Thursday, November 3, 2011

Feast of All Souls: The cleansing fire


Once again, I apologize for posting late. To my embarrassment, I fell asleep in front of my computer while I was in the middle of writing this post, and woke up with just enough time to run an errand before going over to my older brother’s house to celebrate my mother’s 75th birthday. If I’d gotten it done sooner, it probably would have been shorter.

*          *          *

Today is the last day of the annual fall reminder of our mortality, a sort of Triduum for our own deaths that complements Easter.

In many countries, All Souls’ Day functions as a Memorial Day, where people go to visit, clean and maintain the graves of loved ones and have family gatherings in their memories. In Mexico and other Spanish-speaking areas, the “Day of the Dead” (El Día de los Muertos) is celebrated with altars at gravesites and at home loaded with memorial candles and ofrendas (grave offerings); images of skeletons abound, in artwork, tattoos, costumes and Catrinas (models of skeletons wearing traditional dresses), making the Goth subculture look pretty tame and Halloween absolutely pasteurized.

St. Thomas More tells his daughter Margaret, in Robert Bolt’s A Man for All Seasons, “Death comes for us all; even at our birth, death does but stand aside a little. And every day he looks toward us and muses somewhat to himself whether that day or the next he will draw nigh. It is the law of nature, and the will of God.”[1] In the procession of the dead, as well as the old European artistic tradition of the Todtentanz or Danse Macabre, something is retained that the American celebration of All Hallows’ Eve, pounded by commercialization into something bland and uninspired, has lost: Quod fuimus, estis; quod sumus, vos eritis (What we were, you are; what we are, you will be).


The official title is The Commemoration of the Faithful Departed. And here we must delve into the realm of Catholic dogma, for the celebration involves the teaching about Purgatory.

All who die in God’s grace and friendship, but still imperfectly purified, are indeed assured of their eternal salvation; but after death they undergo purification, so as to achieve the holiness necessary to enter the joy of heaven.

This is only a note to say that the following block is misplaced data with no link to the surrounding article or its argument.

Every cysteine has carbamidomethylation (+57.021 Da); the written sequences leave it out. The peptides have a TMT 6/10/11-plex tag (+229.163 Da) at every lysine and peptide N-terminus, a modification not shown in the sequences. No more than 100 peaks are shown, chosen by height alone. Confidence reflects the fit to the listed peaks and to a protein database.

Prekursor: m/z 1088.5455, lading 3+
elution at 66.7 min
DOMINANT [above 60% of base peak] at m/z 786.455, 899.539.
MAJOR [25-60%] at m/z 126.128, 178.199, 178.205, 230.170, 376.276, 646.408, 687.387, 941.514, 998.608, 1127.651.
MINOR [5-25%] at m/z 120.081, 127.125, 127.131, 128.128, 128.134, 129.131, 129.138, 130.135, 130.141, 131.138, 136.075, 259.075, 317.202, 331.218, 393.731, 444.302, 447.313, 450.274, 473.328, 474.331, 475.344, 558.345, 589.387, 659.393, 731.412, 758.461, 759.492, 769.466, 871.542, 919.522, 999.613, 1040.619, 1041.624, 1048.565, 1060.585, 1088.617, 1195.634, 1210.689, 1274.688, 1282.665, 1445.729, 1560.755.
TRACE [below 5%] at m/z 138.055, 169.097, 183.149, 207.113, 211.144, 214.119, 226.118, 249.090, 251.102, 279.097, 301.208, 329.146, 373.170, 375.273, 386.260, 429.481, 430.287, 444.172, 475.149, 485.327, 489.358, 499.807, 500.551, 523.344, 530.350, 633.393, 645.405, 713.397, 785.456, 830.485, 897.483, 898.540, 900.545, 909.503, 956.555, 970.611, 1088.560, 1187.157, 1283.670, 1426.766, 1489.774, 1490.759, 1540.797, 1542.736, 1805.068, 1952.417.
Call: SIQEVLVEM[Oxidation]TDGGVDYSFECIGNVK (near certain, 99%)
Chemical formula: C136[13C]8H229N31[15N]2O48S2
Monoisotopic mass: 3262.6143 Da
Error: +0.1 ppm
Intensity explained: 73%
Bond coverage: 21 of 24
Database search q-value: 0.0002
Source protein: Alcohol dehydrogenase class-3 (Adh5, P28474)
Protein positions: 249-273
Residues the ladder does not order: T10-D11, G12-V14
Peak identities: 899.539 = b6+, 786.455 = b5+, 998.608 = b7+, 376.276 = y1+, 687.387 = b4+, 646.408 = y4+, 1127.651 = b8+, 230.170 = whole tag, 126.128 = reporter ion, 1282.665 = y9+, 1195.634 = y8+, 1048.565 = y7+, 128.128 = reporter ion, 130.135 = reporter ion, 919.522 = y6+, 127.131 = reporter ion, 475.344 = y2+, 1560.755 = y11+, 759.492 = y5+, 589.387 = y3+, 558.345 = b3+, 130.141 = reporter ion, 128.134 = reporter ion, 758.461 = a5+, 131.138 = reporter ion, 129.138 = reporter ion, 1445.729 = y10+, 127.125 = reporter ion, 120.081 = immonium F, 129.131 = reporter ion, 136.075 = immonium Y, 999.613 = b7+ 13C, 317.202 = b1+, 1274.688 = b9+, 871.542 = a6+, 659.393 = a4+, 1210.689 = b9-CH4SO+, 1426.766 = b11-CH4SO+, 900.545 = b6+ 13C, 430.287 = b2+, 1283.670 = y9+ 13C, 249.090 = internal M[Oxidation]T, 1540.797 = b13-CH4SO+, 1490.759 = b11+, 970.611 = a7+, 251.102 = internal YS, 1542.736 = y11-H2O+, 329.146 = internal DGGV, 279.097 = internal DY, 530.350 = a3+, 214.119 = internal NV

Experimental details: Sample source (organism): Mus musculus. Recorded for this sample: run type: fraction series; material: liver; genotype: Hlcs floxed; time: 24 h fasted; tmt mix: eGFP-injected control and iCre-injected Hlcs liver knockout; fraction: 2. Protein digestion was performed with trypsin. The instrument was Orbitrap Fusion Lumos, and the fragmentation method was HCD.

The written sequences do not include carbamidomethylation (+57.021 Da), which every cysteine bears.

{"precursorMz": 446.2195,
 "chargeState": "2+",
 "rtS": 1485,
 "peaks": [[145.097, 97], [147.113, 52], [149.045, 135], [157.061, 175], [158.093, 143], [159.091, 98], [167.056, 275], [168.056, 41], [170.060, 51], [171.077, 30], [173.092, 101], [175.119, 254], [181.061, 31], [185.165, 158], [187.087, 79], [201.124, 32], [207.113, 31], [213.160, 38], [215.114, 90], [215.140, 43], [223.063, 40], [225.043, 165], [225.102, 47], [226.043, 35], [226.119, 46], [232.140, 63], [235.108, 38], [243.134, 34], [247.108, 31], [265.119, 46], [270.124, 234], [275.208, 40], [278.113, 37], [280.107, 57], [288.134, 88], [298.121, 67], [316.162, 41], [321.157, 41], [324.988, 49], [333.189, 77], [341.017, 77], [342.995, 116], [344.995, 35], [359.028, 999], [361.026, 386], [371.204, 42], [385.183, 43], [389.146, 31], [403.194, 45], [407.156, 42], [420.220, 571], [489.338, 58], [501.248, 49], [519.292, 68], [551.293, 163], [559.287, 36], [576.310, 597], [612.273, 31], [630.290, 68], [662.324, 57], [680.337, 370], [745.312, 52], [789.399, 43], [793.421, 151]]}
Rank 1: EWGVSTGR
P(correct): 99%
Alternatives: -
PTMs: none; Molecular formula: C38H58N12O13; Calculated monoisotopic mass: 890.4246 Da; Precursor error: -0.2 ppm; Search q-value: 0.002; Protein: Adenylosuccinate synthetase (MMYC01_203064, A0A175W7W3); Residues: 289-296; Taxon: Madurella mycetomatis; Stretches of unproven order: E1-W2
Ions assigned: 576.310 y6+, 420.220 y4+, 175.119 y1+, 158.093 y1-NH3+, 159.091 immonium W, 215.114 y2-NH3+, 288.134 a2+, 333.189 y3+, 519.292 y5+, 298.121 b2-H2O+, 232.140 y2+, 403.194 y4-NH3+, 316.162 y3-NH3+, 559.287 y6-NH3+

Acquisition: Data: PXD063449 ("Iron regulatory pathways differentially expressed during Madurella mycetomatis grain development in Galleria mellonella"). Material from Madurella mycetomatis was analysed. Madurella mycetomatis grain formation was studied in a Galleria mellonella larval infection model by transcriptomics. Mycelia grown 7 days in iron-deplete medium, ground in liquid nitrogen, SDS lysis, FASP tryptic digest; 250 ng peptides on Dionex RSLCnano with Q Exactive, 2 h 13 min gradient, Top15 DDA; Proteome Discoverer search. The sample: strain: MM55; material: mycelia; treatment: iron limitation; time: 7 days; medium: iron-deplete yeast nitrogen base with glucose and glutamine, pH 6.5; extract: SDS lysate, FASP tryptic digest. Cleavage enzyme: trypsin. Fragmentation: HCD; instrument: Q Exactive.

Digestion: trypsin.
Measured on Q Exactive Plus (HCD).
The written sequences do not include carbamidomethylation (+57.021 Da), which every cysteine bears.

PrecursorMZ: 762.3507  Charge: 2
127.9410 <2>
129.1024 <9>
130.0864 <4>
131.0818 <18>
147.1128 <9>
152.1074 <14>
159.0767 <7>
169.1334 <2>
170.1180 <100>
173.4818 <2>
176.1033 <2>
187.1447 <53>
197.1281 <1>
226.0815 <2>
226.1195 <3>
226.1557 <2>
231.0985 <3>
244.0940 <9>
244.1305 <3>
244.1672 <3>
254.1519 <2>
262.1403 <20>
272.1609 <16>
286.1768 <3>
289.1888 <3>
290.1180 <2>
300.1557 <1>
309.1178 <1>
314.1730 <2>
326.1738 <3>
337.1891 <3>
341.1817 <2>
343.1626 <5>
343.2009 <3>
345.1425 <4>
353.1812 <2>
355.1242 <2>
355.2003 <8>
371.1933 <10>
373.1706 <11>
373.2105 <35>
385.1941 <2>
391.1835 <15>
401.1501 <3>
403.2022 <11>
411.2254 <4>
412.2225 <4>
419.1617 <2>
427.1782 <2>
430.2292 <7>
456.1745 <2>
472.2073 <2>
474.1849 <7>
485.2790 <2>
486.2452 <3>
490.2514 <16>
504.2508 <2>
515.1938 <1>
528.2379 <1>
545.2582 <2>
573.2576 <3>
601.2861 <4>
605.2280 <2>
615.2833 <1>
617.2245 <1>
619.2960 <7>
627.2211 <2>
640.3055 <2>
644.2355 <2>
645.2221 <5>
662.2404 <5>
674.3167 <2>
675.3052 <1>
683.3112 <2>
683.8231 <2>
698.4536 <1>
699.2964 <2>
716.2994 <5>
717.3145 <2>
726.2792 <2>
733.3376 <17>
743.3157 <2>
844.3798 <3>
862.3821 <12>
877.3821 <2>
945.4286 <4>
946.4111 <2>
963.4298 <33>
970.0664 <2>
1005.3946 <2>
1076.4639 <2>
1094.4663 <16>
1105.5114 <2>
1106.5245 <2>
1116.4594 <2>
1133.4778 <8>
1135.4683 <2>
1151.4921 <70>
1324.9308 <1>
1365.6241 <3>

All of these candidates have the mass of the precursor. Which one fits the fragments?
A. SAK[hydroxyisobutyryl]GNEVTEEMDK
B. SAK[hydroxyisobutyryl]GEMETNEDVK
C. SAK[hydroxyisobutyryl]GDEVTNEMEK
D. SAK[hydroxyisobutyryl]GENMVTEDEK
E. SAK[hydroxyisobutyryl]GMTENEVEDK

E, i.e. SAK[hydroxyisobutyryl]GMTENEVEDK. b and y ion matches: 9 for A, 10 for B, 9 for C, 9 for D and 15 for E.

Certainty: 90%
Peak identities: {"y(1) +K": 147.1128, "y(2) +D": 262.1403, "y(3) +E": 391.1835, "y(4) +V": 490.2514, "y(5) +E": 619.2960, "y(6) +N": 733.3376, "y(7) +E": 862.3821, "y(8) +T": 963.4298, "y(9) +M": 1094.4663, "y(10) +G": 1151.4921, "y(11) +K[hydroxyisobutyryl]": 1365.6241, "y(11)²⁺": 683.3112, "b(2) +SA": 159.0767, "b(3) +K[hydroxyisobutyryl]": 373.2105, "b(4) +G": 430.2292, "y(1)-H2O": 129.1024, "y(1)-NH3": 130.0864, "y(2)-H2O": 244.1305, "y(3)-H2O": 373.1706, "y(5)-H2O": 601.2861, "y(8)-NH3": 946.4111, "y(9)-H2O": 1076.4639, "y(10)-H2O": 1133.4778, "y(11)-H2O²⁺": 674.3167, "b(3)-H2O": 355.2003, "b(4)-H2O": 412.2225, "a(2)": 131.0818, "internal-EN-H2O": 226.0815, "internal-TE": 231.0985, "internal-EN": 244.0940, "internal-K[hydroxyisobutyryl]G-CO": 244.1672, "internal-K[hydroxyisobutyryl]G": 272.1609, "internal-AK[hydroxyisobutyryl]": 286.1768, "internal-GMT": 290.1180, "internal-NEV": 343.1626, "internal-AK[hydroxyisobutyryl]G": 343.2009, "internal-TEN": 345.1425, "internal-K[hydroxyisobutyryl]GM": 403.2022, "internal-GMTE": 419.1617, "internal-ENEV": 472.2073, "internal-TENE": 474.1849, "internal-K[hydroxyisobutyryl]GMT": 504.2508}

The Church gives the name Purgatory to this final purification of the elect, which is entirely different from the punishment of the damned. The Church formulated her doctrine of faith on Purgatory especially at the Councils of Florence and Trent. the tradition of the Church, by reference to certain texts of Scripture, speaks of a cleansing fire [cf. 1 Cor 3:15; 1 Pet 1:7] :
As for certain lesser faults, we must believe that, before the Final Judgment, there is a purifying fire. He who is truth says that whoever utters blasphemy against the Holy Spirit will be pardoned neither in this age nor in the age to come [Mt 12:32]. From this sentence we understand that certain offenses can be forgiven in this age, but certain others in the age to come [Gregory the Great, Dialogues 4:39].[2]

The passage from Matthew isn’t the only hint we have in Scripture. In 2 Maccabees chapter 12, after Judas Maccabee and his army put defeated Gorgias, the governor of Idumea, they spent the Sabbath in the city of Adullam; then on Sunday they went to pick up the bodies of their fallen for burial.

Then under the tunic of every one of the dead they found sacred tokens of the idols of Jamnia, which the law forbids the Jews to wear. And it became clear to all that this was why these men had fallen. So they all blessed the ways of the Lord, the righteous Judge, who reveals the things that are hidden; and they turned to prayer, beseeching that the sin which had been committed might be wholly blotted out. And the noble Judas exhorted the people to keep themselves free from sin, for they had seen with their own eyes what had happened because of the sin of those who had fallen. He also took up a collection, man by man, to the amount of two thousand drachmas of silver, and sent it to Jerusalem to provide for a sin offering (2 Mc 12:40-43).

The anonymous author of the book[*] inserts this editorial comment:

In doing this he acted very well and honorably, taking account of the resurrection. For if he were not expecting that those who had fallen would rise again, it would have been superfluous and foolish to pray for the dead. But if he was looking to the splendid reward that is laid up for those who fall asleep in godliness, it was a holy and pious thought. Therefore he made atonement for the dead, that they might be delivered from their sin (2 Mc 12:43-45).